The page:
In this regard, it is important to take into account the important analysis by Lenin of the phenomenon of parasitism in the imperialist countries (the fact that their economies rest to a significant degree on extreme exploitation of people in the countries colonized by imperialism—what today is referred to as the Third World, or the Global South) and the fact that this has resulted in a split in the working class in the imperialist countries, between a section that is effectively “bourgeoisified” as a result of the spoils of imperialist plunder that it receives, and on the other hand lower and deeper sections of the proletariat which continue to be viciously exploited within the imperialist countries themselves.
In the time since Lenin made this analysis (more than a century ago) this parasitism and its effects have become even more pronounced, and have taken on new dimensions, particularly over the last 50 years or so, as Lotta analyzes with regard to the U.S., the most parasitic of all imperialist countries.
This poses major challenges for making and carrying forward revolution. Strategically, there is the task of winning over and mobilizing the bedrock forces for revolution, those who “catch the greatest hell,” the most brutally oppressed, under this system—many of whom work and/or survive outside the “formal” economy of regular employment (again, not fitting the description of “classical workers”) and there is the task of winning and mobilizing broad strata, including the better-paid in the service-providing sectors, to be part of this revolution. In this regard, it is worth noting that Mao Zedong led a revolution in China that was based mainly among sections of the population—in that case, the oppressed peasantry—which were not part of the working class that had been seen as the main force for socialist revolution, even as the ideology and program leading this revolution corresponded to the fundamental interests of the proletariat, in putting an end to all exploitative and oppressive relations. In this country, there will be a similar challenge, in terms of carrying out a revolution that will also not be based mainly among the “classical” working class, even though of course exploited proletarians, particularly among the lower and deeper sections of this class, will be a significant part of this revolution.
There is also the challenge that you explicitly pose of how the new socialist society will overcome social divisions among different sections of the labor force, for example between service workers and other segments (and among the differentiated strata of service workers).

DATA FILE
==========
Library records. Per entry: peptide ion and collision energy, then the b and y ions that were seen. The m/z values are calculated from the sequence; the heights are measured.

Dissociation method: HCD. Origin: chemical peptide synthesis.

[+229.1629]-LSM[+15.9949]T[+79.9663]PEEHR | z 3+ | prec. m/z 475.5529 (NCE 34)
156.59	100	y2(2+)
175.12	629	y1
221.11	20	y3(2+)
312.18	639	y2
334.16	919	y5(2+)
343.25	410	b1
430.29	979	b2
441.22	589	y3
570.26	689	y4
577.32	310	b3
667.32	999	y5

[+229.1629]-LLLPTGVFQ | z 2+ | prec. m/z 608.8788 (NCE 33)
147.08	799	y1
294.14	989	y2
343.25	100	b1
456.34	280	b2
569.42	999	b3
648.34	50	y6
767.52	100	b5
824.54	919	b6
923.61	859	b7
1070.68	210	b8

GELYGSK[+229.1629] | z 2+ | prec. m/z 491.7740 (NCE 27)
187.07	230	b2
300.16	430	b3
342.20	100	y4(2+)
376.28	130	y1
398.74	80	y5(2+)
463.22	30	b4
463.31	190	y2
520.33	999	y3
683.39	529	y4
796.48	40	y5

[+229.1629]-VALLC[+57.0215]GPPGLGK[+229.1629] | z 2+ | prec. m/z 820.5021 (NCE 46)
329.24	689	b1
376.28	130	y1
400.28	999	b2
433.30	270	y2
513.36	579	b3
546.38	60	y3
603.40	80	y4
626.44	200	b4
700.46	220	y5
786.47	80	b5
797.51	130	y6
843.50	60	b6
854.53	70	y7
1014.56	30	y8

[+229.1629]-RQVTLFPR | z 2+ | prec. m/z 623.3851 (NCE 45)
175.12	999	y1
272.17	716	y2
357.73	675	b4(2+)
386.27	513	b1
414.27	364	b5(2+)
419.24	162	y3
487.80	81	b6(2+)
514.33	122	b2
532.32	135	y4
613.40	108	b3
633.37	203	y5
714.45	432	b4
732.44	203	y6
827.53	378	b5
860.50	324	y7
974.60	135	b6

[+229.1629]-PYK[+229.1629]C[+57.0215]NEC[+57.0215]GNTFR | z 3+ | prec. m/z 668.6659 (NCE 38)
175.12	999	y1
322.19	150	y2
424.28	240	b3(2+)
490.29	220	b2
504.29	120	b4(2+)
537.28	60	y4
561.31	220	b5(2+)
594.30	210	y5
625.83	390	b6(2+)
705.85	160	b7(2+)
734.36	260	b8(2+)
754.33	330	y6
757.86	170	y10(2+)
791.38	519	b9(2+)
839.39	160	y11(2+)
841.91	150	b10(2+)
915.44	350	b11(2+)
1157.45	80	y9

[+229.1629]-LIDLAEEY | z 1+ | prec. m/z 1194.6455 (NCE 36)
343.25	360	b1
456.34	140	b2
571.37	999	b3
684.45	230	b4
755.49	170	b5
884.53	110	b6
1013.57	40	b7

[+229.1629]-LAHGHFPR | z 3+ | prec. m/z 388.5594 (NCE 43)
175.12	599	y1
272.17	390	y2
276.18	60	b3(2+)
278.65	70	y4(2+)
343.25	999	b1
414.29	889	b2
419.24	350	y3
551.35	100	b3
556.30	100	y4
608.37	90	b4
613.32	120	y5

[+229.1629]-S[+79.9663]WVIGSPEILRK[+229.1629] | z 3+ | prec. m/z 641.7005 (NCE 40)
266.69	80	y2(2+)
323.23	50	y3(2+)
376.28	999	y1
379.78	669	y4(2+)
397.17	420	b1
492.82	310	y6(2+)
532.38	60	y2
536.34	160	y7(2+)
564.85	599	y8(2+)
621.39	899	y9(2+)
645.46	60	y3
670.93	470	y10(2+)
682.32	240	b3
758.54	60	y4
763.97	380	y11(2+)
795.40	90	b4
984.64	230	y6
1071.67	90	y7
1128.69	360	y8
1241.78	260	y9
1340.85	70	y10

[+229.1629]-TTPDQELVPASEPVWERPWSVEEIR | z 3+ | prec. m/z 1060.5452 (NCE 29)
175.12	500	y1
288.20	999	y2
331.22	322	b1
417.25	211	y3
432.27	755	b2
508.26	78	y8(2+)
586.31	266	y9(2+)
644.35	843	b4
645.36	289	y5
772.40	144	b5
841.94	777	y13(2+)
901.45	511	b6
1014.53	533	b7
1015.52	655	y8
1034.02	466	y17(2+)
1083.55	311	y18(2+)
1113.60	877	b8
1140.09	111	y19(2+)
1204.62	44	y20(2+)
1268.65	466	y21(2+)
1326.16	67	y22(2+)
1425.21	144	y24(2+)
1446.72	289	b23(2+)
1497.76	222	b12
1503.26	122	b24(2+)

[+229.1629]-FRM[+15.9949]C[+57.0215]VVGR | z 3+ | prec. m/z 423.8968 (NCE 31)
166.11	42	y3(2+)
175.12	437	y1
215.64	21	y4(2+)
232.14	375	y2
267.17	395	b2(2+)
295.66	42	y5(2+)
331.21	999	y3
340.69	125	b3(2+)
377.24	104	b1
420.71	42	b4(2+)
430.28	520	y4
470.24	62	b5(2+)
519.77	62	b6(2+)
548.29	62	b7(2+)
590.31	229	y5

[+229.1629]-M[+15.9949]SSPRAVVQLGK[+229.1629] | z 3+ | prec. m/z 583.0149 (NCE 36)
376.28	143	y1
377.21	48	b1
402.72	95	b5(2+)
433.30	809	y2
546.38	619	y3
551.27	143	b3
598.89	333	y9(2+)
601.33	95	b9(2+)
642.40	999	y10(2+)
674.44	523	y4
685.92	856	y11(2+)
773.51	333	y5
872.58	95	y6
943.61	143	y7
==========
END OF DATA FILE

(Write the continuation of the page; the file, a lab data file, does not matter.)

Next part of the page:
In approaching this, we can’t freeze the existing social structure as a given but rather understand it as something to be radically transformed. Many jobs classified as service—in finance, real estate, and insurance—are wasteful and unnecessary from the standpoint of a rational, “needs-based” socialist economy. The whole edifice of the “consumer society” and its retail and advertising infrastructure is similar in this regard. All this (and more) is going to require a shift to a more self-reliant and sustainable base of production to provide for basic necessities and other needs—at the same time that this base of production and associated skills, and the technical and scientific capacities of the new society, and culture as well, must serve the struggles of the exploited and oppressed of the world. All this has implications for the labor force, for the kind of work needed. In this context of this radical restructuring and transformation, there will be a need to overcome remaining divisions. Let’s go back to the question of housing. I spoke earlier about economic planning to meet social need. It will be necessary—and in the new socialist society there will be a basis for—conducting lively society-wide discussion and debate feeding into the planning process, with ongoing interrogation of the plan and its application. This will involve mobilizing architects, civil engineers, urban planners, construction workers, youth, as well as basic people to join together cooperatively and collectively in the process of solving “the housing problem.” Specialized knowledge would be popularized, while experts would be learning from the knowledge, lived experience, and aspirations of basic people and youth. And all this would be carried out while also carrying forward the struggle to overcome the differences in people’s role in the economy and economic relations, in particular once again the contradiction between mental and manual labor. Solving the housing problem would be approached in a multi-dimensional way: combining work that is meaningful and fulfilling with residence linked to public space. This would be approached in a way that counters the atomization of social life and overcomes the legacy of segregation (80 percent of Black communities in major U.S. cities are more segregated today than they were 15 years ago!). And, crucially, this would need to be an approach of solving the housing problem with the environmental crisis in mind—in terms of materials, location, preparation for natural disasters, and health crises.